For Home Depot and Lowe’s, spring remains the most lucrative time of year. But over the years, the home-improvement companies have bulked up on their Halloween and Christmas product lines.

In 1987, Home Depot added Christmas trees. That was followed by Christmas decor in 2005 and Halloween merchandise in 2013. Then it saw an opportunity to expand seasonal sales in the fall, said Lance Allen, the company’s senior merchant of holiday decor.

The retailer’s team of merchants sought inspiration by going to haunted houses and watching classic ’80s Halloween movies and Tim Burton movies. They also roamed trade shows, where they spotted a display of a giant skeleton torso that would inspire one of the company’s most popular Halloween products.

The skeleton at the trade show cost thousands of dollars, so Home Depot designed a 12-foot skeleton that costs $299 and debuted last year. It became a social media sensation and sold out.

When Home Depot’s “Skelly” skeleton returned this year, the first shipments sold out the first day they became available on July 15, Allen said. The retailer has since been getting replenishments.

Other Halloween sales items include a new “Hocus Pocus”-themed inflatable that goes for $149 and an eight-foot animated reaper that recites scary phrases while moving its head and mouth costs $249. The company also added a 15-foot towering phantom — its tallest decoration yet — that sells for $399.

Rival Lowe’s rolled out its answer to the skeleton this year: A 12-foot mummy that sells for $348.

Lowe’s also expanded its Halloween array of goods by more than 20% this year and dedicated more space in stores for larger outdoor merchandise. Decorations with scarier themes have been popular, such as a life-size Freddy Krueger and a giant mummy, along with staples like scarecrows, hay bales and pumpkins, said Bill Boltz, executive vice president of merchandising.

Both Home Depot and Lowe’s say Halloween sales are going well, but they do not break out sales figures in the category.

Lowe’s debuted a 12-foot mummy this year to tap into customers’ enthusiasm for Halloween. It is exclusive to the retailer and sells for $348.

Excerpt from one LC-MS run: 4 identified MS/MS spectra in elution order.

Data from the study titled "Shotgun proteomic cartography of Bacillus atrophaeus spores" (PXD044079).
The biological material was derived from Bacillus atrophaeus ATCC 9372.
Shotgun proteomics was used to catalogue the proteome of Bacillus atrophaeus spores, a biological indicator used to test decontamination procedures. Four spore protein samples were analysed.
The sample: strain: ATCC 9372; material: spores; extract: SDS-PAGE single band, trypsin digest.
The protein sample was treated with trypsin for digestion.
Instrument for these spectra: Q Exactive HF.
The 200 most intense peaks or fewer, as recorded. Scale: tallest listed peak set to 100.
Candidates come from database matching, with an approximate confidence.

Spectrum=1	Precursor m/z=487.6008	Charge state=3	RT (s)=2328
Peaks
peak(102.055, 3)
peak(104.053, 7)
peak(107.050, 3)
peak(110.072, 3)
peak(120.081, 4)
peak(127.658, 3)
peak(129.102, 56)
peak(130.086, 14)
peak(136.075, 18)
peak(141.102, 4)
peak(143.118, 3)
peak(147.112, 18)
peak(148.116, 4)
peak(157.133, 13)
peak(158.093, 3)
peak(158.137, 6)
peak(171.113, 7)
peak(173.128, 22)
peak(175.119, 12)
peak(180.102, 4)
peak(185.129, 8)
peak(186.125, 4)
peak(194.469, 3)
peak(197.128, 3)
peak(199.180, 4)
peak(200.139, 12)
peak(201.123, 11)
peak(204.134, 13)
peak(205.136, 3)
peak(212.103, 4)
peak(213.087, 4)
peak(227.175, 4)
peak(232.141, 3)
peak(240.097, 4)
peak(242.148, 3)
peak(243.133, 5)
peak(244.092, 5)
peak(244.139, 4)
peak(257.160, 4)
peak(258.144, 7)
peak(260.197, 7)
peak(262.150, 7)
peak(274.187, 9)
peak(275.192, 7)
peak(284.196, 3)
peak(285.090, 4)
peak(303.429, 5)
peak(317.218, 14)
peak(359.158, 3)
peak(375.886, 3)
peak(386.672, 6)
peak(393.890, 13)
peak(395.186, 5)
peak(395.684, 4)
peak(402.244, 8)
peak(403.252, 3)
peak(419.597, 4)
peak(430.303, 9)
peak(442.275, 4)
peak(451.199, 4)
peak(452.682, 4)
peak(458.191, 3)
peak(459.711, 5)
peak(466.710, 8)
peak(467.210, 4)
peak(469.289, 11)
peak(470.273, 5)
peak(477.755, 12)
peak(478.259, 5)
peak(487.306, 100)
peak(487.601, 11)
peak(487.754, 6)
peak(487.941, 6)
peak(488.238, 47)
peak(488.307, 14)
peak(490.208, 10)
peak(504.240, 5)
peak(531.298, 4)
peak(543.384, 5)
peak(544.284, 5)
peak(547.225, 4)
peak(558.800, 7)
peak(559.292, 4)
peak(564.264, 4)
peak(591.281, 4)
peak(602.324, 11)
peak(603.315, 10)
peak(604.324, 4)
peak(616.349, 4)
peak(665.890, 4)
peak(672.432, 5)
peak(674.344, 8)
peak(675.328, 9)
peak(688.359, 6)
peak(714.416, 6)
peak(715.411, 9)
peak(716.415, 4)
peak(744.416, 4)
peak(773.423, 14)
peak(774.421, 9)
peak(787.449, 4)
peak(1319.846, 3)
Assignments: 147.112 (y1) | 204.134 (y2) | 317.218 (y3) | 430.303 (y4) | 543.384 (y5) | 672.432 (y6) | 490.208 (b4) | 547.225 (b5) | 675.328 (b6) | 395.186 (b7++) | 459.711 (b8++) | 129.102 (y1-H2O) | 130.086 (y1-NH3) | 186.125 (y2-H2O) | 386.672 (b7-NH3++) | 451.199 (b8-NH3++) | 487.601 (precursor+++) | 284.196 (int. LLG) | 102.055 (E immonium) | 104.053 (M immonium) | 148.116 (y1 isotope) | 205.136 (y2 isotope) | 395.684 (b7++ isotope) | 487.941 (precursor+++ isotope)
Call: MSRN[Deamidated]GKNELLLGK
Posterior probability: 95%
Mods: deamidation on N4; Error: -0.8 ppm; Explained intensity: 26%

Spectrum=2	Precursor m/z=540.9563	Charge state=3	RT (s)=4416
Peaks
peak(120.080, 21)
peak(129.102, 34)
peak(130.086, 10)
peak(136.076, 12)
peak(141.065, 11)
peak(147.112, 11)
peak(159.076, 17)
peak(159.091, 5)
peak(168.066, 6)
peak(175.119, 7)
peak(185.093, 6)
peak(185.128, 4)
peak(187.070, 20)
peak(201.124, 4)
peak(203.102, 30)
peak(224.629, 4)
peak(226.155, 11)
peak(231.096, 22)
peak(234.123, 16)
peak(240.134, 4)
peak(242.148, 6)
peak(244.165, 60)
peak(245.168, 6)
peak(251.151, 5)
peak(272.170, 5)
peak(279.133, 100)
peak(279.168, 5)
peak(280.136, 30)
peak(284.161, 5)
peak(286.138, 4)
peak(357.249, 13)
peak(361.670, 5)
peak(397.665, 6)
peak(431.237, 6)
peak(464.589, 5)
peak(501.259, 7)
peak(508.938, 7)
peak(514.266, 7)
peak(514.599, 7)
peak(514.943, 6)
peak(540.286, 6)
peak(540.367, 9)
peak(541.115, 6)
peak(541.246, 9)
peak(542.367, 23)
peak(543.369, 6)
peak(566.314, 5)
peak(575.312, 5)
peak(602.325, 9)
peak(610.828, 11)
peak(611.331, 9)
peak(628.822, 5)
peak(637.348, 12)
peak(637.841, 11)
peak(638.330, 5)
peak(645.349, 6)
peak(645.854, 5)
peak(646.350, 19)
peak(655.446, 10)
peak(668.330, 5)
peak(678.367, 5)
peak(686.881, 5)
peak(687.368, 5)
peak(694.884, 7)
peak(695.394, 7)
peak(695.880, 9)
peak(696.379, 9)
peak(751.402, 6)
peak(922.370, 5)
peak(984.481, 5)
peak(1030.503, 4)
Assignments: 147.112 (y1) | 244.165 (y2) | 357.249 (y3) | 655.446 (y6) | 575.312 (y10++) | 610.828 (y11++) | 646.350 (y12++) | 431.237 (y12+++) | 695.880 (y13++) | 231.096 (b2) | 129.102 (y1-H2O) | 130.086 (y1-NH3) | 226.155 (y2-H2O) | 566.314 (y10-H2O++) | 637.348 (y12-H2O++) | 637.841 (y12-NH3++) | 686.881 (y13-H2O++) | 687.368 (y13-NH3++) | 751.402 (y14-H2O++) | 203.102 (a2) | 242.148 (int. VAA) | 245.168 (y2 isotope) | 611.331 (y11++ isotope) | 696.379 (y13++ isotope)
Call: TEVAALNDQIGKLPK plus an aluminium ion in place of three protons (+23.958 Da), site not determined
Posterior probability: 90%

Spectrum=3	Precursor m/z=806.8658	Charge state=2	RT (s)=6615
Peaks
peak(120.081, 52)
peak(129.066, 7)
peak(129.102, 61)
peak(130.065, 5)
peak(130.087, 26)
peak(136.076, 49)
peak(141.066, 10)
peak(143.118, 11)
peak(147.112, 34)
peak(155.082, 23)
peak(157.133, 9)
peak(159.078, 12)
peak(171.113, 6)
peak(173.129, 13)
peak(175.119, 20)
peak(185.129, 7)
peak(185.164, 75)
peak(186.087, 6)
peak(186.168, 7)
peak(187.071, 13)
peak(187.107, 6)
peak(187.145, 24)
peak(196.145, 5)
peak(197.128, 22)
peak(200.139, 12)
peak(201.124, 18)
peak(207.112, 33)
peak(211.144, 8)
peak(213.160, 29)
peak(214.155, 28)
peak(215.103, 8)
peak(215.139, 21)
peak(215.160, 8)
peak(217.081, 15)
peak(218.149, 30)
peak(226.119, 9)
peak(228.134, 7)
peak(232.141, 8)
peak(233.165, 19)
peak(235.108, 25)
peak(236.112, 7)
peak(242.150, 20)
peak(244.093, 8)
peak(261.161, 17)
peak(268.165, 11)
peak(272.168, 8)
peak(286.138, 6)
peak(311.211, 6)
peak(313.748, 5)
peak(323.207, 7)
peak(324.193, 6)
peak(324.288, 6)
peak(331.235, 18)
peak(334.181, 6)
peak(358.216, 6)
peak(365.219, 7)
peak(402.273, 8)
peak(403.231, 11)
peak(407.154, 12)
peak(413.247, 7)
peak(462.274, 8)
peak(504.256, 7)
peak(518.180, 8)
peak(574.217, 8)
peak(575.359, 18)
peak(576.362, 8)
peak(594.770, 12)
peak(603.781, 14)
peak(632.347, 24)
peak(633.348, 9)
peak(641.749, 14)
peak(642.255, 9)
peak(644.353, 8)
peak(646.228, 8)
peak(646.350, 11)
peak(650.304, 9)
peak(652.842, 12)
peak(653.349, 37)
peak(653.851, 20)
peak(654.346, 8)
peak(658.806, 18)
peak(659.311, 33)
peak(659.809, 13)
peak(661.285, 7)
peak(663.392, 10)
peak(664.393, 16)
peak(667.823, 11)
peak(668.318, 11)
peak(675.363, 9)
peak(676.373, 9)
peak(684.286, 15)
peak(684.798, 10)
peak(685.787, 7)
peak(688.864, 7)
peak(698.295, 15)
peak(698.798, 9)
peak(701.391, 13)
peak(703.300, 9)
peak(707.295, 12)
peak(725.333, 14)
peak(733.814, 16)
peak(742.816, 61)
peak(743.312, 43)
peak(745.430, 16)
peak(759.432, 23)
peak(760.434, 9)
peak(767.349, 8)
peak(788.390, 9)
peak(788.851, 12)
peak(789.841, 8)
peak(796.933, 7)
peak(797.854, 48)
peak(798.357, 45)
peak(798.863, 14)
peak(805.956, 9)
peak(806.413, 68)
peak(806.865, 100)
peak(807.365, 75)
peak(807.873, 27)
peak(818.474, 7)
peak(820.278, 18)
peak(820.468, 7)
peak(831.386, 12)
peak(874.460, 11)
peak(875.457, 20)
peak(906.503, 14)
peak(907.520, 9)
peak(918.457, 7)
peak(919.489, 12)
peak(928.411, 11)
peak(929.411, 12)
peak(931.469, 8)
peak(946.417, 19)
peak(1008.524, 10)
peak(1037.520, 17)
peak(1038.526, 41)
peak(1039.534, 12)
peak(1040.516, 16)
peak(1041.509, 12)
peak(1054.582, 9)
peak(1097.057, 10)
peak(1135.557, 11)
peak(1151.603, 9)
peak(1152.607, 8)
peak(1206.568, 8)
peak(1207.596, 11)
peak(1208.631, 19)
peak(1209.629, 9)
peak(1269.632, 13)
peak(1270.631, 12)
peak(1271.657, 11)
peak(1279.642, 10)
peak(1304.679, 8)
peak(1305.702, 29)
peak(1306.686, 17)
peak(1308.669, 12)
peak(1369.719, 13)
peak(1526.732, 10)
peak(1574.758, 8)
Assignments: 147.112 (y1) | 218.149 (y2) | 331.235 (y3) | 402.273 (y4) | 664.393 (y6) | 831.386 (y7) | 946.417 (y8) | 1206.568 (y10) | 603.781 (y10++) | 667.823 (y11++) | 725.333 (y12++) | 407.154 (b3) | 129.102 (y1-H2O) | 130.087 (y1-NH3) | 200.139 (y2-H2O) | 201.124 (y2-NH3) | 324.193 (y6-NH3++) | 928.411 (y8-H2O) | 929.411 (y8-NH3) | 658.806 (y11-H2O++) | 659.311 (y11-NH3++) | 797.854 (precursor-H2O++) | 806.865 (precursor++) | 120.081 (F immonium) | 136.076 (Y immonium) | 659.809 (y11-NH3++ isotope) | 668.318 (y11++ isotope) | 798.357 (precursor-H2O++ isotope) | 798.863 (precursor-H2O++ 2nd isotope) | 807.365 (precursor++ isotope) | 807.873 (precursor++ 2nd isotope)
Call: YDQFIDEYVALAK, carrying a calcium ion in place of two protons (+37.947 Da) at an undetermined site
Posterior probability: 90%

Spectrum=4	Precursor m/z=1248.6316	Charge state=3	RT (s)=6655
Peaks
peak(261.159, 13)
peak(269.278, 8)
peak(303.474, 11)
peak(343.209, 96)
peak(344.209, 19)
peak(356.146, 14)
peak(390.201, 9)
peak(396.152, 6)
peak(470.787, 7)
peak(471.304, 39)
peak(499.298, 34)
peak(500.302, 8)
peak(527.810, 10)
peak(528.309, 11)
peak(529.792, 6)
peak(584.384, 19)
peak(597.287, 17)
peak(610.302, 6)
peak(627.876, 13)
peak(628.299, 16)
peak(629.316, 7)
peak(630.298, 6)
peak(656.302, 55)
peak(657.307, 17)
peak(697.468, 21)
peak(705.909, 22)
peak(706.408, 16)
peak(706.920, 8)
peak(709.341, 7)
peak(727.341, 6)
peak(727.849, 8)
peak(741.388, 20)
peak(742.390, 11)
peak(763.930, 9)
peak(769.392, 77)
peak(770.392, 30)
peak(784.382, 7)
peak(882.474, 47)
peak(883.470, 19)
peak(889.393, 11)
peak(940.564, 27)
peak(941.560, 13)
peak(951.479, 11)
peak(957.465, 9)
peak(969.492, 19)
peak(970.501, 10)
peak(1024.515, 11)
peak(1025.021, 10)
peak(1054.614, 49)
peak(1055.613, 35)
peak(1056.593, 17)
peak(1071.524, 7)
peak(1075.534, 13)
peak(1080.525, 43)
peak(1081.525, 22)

A ‘relatively inexpensive’ splurge

It is too early to say exactly how Halloween sales will play out this year. Merchandise is already in stores, but sales tend to gain momentum throughout October as families gear up to celebrate. Major retailers will give sales updates in November when they report quarterly earnings.

Seasonal items, however, do appear to be drawing consumer spending.

In late September, Costco said on an earnings call that early sales of Halloween merchandise were going well, and Walmart CEO Doug McMillon said the company is stocking up on spooky items, such as inflatables and outdoor decor, even as it cancels other orders and copes with a glut of unwanted merchandise.

Boltz of Lowe’s said higher prices of food, rent and other essentials do not appear to be scaring customers away from spending.

“When you think about Halloween and you think about discretionary categories, it’s probably as discretionary as you can get,” said Boltz of Lowe’s. He noted that there’s been demand for pricier Halloween items, too, such as the big lawn decorations.

Meanwhile, back in Dallas, Cislo is still deciding which new animatronic he’ll buy for his lawn. He also plans to get supplies and build a tunnel that trick-or-treaters will have to walk through to reach the porch and get their treat: a chocolate bar or a lollipop.

He said he wants to create the kind of experience he enjoyed when he dressed up in costumes and trick-or-treated as a kid in upstate New York. The best houses, he recalled, gave out full-sized candy bars or had extra spooky decorations.

 “It wasn’t just ‘The lights on are on. Let’s go ring the bell'” he said.